By the late 1930s, the US Army recognized the potential of using air-deployed infantry troops in military operations. At that time, Russia already had a well-developed airborne operation. Germany, Italy, France and Poland had also established airborne units by the advent of WWII.
It was not until 1940 that the US military had the aircraft and funding to actively develop airborne programs. A "Parachute Test Platoon" was created to develop appropriate equipment, to develop an airborne doctrine, to test delivery techniques and to establish a training program. Major William C "Bill" Lee was the project officer, and is considered the father of America's airborne.
The battle cry "Geronimo" originated when the Parachute Test Platoon made its first mass jump. It was yelled so loudly by Private Aubrey Eberhardt that observers on the ground heard it. By the end of 1940, "air troops" were also authorized by the Marines. Both services did not lack in volunteers, although the standards for acceptance were high, the wash-out rate was high, and the training was rigorous.
Airborne units continued to grow throughout 1941, and after the attack at Pearl Harbor when the US entered into WWII as a true combatant, the Airborne forces were an important component in the military war strategy. Several well-known airborne divisions, including the 82nd and 101st were activiated during WWII.
In December 1944, the first black parachute platoon was created from 18 volunteers from the 92nd Infantry Division. This unit later expanded and became the 555th Parachute Infantry Battalion or the "Triple Nickel".
After WWII, US military commanders hoped for peace and therefore adopted a peace time approach to maintaining the US Army airborne services. In less than two years the US no longer had the largest airborne force in the world.
[see Reference 2 to learn more about the Military's Paratroopers]
Anyone making an intentional parachute jump is a parachutist or jumper.
All paratroopers are military personnel that jump from aircraft wearing combat equipment, although paratroopers occasionally make proficiency jumps called 'hollywood jumps' that do not include combat equipment. For jump operations, paratroopers use a static line to deploy (automatically open) the parachute. Most tactical jumps are Battalion-sized or larger. Battalions include 700+ personnel and represent a force big enough to perform a tactical mission.
Sky diver or free-faller normally describes sport parachutists who delay opening their parachute after they jump. Sky divers deploy their main parachute manually. They wear an altimeter to help them determine their altitude while in free fall. The altimeter helps them open their parachute at a prescribed altitude. They must wear an auxililary or emergency parachute in case the main canopy malfunctions.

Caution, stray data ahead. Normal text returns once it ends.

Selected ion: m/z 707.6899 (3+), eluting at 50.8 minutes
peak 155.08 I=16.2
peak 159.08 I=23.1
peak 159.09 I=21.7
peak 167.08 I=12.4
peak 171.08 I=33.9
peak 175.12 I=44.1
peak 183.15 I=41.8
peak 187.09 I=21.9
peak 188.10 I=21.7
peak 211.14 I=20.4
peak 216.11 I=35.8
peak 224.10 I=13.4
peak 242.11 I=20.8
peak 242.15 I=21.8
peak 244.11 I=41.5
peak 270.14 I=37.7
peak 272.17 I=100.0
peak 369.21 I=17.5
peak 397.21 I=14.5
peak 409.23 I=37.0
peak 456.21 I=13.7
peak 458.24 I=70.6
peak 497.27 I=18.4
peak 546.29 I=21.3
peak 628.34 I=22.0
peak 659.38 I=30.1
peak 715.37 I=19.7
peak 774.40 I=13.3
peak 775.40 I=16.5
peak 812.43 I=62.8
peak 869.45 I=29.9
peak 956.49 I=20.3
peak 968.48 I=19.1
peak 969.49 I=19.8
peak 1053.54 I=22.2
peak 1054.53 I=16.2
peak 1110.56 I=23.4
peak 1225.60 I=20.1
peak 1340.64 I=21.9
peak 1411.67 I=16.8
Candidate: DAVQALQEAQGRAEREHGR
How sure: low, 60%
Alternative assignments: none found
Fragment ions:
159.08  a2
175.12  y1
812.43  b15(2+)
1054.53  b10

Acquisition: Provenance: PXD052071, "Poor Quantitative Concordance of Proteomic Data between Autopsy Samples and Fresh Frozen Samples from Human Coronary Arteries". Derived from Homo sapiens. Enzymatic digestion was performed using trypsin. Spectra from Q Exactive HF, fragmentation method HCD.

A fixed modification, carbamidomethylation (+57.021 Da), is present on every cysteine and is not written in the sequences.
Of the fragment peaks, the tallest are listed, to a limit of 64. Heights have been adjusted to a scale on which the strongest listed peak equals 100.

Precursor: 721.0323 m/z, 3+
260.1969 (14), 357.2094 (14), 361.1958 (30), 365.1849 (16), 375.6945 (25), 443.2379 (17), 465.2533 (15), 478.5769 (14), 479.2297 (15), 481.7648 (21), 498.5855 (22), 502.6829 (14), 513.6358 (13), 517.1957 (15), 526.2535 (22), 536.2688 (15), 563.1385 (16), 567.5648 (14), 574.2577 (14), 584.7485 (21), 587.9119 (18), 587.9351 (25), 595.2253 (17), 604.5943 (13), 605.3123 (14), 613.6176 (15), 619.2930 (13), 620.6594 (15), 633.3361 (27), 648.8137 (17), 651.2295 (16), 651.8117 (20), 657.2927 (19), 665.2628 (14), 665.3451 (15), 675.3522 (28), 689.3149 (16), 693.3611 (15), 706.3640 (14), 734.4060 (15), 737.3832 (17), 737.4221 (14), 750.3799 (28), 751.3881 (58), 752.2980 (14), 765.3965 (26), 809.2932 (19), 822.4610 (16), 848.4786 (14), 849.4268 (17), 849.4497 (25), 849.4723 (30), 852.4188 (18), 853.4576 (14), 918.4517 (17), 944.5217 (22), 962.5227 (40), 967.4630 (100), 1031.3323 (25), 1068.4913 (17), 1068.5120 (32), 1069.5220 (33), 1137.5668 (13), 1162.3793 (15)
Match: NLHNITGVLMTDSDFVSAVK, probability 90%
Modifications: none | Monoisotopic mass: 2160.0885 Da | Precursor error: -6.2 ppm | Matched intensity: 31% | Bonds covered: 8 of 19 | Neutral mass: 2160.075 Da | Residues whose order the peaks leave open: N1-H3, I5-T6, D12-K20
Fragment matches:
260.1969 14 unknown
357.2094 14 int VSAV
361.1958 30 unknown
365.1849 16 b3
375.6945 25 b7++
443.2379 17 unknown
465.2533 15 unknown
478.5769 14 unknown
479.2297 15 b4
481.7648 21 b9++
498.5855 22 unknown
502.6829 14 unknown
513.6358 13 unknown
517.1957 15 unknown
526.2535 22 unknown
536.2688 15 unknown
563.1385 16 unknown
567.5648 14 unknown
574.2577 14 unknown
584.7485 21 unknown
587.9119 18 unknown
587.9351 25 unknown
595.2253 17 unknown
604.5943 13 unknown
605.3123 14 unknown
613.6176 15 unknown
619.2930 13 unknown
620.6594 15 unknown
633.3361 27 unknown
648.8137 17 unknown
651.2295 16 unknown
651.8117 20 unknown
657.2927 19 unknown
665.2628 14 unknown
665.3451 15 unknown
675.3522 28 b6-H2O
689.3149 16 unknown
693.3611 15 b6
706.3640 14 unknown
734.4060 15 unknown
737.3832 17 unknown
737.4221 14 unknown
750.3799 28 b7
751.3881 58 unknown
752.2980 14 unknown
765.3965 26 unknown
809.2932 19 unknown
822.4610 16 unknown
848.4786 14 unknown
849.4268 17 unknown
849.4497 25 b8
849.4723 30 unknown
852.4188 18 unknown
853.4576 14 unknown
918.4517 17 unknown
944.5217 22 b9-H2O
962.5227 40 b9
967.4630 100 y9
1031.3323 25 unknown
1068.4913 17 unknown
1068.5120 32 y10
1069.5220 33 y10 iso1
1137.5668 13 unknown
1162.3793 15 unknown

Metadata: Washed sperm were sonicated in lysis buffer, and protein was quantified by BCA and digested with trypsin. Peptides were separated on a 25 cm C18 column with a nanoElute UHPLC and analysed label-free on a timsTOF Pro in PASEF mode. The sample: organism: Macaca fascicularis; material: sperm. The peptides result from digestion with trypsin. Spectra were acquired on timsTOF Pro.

Sky Diving means exiting from the jump platform of an aircraft and intentionally delaying the opening of the primary parachute. The delay is measured in seconds, not minutes. Free Fall is the period before the parachute is opened. The "jump platform" means any surface of the aircraft where separation from the aircraft occurs: the threshhold of the doorway, a footboard that runs alongside the aircraft, from the rear using the clamshell hatch opening and/or other exits.
Typically, sport parachutists only use a static line during their initial jump training or until they are ready for free fall. Some students never make a static line jump but qualify using Advanced Free Fall (AFF) procedures that have been approved by the United States Parachute Association (USPA). All students must also abide by the pertinent Federal Aviation Regulations (FAR's). Sport parachutists usually do not jump from altitudes requiring oxygen equipment.
Competitive sport parachuting includes the many disciplines associated with the sport, such as accuracy, style, team events, and formations. Competitive sport parachuting occurs at many levels from local meets to International and World Championships. The Federation Aeronautique International (FAI) is the ruling authority worldwide.
Military Free Fall (MFF) is mainly associated with HALO (High Altitude Low Opening) and HAHO (High Altitude High Opening) military jumps. MFF is used primarily for missions of infiltration. MFF paratroopers are trained by The Military Free Fall Committee, a part of the Special Forces schools. MFF is used by small units such as the Special Forces, SEALS, Rangers and reconnaissance units. Almost all MFF jumps involve combat equipment and require oxygen equipment onboard the jump platform as well as individual oxygen supplies for the Military Free Fallers. Most of these jumps are performed at night. That is probably why MFF personnel do not associate the term "sky diving" with what they do. In order to perform these specialized missions and use this means of infiltration, these pesonnel are highly trained and dedicated
Jumps were all static line deployed. "Static line deployment" means a line is anchored to the jump platform and attached to the parachutist's back pack. The static line automatically extracts the parachute canopy when the parachutist exits the jump platform, a process which typically takes 3-4 seconds.
During training jumps, a reserve or emergency parachute was worn. In low-alitude combat jumps, however, wearing a reserve was less typical since the parachutist often did not have time to deploy the reserve.
"First a Soldier, Second a Soldier, Always a Soldier"
is the statement that most accurately describes the essence of the Golden Knights.
Although an elite, skilled and highly visible group,
the Golden Knights are also highly trained military servicemen.
Throughout their military careers,
these dedicated professionals serve their countrymen in many capacities,
including standing ready to make the ultimate sacrifice for their country.
The men and women of the Golden Knights are soldiers, first and always.